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Lebanon crisis

Lebanon: Impeach the President

Rami Rayess

Published: Updated:

There are little expectations related to resolving the severe multiple crises’ that Lebanon is passing through. With Coronavirus imposing total lockdown in the country, there are barely any political meetings to form a new cabinet, or to draw a road map out of the impasse.

Impeaching the Lebanese President, Michel Aoun seems far-fetched, as long as he earns the support of Hezbollah. The Christian parties' silence is deafening with fear of the precedent being set to remove the incumbent Christian President. They ignore two earlier similar cases that happened in Lebanon’s contemporary history.

The first was in 1952 when a so-called “White Rebellion” removed the first President after the country's independence in 1943. As the Lebanese took to the streets refusing corruption and requesting reform, they took from office, Behara el Khoury.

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The second removal happened six years later, when in 1958, a popular revolution crippled Camille Chamoun's chances to renew his term as president.

Today, any call for the President to resign is categorically refused by the Maronite Church and several Christian political parties.

The President is not above the law and is accountable for his decisions. It implies a sectarian divide, when Muslims call for the Christian president's resignation. It is not. Calling for the removal of the President cannot be regarded as a sectarian call; rather it is a political demand.

Sectarian divisions have been always been present in Lebanon, and reached their peak during the long civil strife from 1975 to 1990, but they rarely reached that level during times of peace.

Refusal to impeach a President found its roots in 2005 when the late Patriarch Nasrallah Sfeir blocked plans to oust the incumbent President at the time, Emile Lahoud.

The mainstream media in Lebanon has placed emphasis on a meeting held between three former Prime Ministers. Fouad Saniora, Tammam Salam and Najib Mikati along with the Progressive Socialist Party leader Walid Joumblatt met almost three weeks ago in Salam's house. Many analysts considered that this meeting marked the first step towards forming a wider political alliance aiming at ousting the President.

Joumblatt had denied in several televised interviews his willingness to indulge in any front with other political players before Christian leaders and Christian parties led calls for ousting the President. He wants to avoid the rise of sectarian tension in the country.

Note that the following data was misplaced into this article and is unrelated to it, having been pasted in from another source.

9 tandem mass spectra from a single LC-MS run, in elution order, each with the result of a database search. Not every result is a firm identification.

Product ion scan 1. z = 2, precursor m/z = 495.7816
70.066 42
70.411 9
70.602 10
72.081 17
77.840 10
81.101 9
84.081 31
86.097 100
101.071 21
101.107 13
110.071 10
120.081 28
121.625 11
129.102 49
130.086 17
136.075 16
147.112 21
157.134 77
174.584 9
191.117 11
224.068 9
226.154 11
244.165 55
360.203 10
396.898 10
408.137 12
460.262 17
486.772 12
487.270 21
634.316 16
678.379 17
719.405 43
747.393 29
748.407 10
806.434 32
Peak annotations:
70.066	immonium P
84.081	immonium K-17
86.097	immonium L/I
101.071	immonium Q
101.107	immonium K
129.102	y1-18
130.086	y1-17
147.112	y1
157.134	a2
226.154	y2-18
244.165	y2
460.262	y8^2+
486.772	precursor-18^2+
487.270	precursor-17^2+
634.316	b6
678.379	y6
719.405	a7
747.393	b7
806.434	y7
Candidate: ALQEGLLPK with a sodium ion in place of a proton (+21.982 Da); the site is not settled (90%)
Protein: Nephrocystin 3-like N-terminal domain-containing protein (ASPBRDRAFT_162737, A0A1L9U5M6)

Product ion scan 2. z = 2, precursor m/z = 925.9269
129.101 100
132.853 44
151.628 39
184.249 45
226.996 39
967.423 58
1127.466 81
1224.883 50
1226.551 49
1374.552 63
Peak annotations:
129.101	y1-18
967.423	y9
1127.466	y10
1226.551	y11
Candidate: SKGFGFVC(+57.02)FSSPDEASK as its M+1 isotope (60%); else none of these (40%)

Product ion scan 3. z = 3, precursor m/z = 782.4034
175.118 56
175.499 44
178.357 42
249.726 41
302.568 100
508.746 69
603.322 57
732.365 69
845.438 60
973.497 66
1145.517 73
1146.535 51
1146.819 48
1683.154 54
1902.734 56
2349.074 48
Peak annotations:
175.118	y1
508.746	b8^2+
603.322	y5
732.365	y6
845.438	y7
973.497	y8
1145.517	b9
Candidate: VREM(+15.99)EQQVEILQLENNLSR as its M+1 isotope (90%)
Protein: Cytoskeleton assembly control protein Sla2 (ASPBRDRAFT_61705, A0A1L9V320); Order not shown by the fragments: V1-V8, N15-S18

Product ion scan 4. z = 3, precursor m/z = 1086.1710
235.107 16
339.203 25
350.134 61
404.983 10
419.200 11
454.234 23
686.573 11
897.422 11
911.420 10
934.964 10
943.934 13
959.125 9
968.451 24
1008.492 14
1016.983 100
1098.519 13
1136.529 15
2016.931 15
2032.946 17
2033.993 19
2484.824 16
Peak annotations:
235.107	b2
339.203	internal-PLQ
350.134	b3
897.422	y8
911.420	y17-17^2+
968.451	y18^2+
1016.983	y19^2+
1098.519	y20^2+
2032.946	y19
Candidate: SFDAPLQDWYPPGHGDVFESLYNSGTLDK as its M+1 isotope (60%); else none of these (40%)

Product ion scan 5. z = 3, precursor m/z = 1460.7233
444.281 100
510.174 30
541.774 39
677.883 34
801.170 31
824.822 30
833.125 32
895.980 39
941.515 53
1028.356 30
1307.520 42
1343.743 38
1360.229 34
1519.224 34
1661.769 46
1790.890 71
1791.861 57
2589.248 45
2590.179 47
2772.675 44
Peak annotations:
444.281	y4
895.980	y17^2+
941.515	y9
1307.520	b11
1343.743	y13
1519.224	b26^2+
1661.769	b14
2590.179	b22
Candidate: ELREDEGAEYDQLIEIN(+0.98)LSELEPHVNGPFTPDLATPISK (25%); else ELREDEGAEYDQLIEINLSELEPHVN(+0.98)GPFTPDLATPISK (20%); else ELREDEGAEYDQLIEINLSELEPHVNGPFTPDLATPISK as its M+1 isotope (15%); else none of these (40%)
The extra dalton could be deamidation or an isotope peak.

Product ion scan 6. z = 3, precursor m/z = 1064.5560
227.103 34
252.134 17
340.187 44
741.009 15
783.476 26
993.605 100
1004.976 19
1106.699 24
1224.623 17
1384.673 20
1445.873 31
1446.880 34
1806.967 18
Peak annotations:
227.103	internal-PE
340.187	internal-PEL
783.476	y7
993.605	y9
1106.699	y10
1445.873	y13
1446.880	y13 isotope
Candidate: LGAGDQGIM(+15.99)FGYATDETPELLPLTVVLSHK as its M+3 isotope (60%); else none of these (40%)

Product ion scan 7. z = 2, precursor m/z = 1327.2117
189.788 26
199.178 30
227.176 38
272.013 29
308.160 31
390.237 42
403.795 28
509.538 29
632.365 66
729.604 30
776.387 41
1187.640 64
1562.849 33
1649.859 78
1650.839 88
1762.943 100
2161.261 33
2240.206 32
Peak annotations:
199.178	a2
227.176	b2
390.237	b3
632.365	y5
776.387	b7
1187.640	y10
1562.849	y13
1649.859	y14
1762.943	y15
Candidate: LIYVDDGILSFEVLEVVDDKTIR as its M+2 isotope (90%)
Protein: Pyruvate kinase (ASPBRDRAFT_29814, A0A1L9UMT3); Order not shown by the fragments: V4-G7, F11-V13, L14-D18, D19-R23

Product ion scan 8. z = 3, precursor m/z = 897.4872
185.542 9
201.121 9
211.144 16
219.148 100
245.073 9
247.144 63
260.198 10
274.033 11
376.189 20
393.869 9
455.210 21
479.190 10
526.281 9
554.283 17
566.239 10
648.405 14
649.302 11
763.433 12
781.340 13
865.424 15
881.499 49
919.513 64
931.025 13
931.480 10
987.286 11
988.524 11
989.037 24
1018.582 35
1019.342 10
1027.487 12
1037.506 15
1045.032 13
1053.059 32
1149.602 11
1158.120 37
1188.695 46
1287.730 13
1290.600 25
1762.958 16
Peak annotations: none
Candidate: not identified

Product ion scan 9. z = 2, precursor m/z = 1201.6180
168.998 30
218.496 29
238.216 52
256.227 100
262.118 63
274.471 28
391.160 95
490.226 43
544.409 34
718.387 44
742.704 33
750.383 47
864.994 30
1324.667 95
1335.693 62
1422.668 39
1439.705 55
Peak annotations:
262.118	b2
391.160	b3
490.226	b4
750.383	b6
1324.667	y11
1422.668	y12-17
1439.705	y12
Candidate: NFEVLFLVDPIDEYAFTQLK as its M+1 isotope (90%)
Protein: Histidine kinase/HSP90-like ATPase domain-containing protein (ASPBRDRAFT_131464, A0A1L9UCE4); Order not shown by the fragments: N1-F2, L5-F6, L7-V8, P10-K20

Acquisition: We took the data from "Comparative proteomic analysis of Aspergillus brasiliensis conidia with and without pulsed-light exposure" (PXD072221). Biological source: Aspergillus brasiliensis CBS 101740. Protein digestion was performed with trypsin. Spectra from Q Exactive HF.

The Lebanese Constitution does not stipulate any particular provisions to impeach the President unless for indictment for such as, high treason.

The Taif Accord (1989) that ended the Lebanese fifteen year civil war rearranged political prerogatives and removed important powers from the hands of the President. They were instead allocated to the collective decision of the council of ministers. Introducing impeachment amendments hasn't happened.

With little political change expected in Lebanon due to the current balance of power, largely tilted in favor of Hezbollah, the President and his party, the Free Patriotic Movement do little. Hezbollah controls the political process in the country through its proxy allies.

The Presidency, Parliament, Premiership and other constitutional institutions are not fully impaired, but taking important political decisions are at the behest of Hezbollah.

With the country’s economy crumbling, leaders in charge of forming the new cabinet seem totally disconnected with the upcoming social catastrophe. Hyperinflation is reaching untenable levels, and accompanied by currency devaluation.

The crisis of confidence between President Michel Aoun and the Prime Minister Designate, Saad Hariri has peaked, after leaked TV footage revealed Aoun saying that Hariri lied when he said he handed the President a list of nominees for the ministerial posts for the cabinet, which the President discarded as incorrect.

If Lebanon does not embark on a full reform plan launched by a trustworthy cabinet of specialists, the economic situation will deteriorate further with no clear political solutions on the horizon. Impeaching the incumbent President is the first step necessary, but is insufficient to bring change to the country. Is the worst yet to come?

Read more:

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Lebanon’s Patriarch tells feuding President Aoun and PM-designate Hariri to reconcile

Disclaimer: Views expressed by writers in this section are their own and do not reflect Al Arabiya English's point-of-view.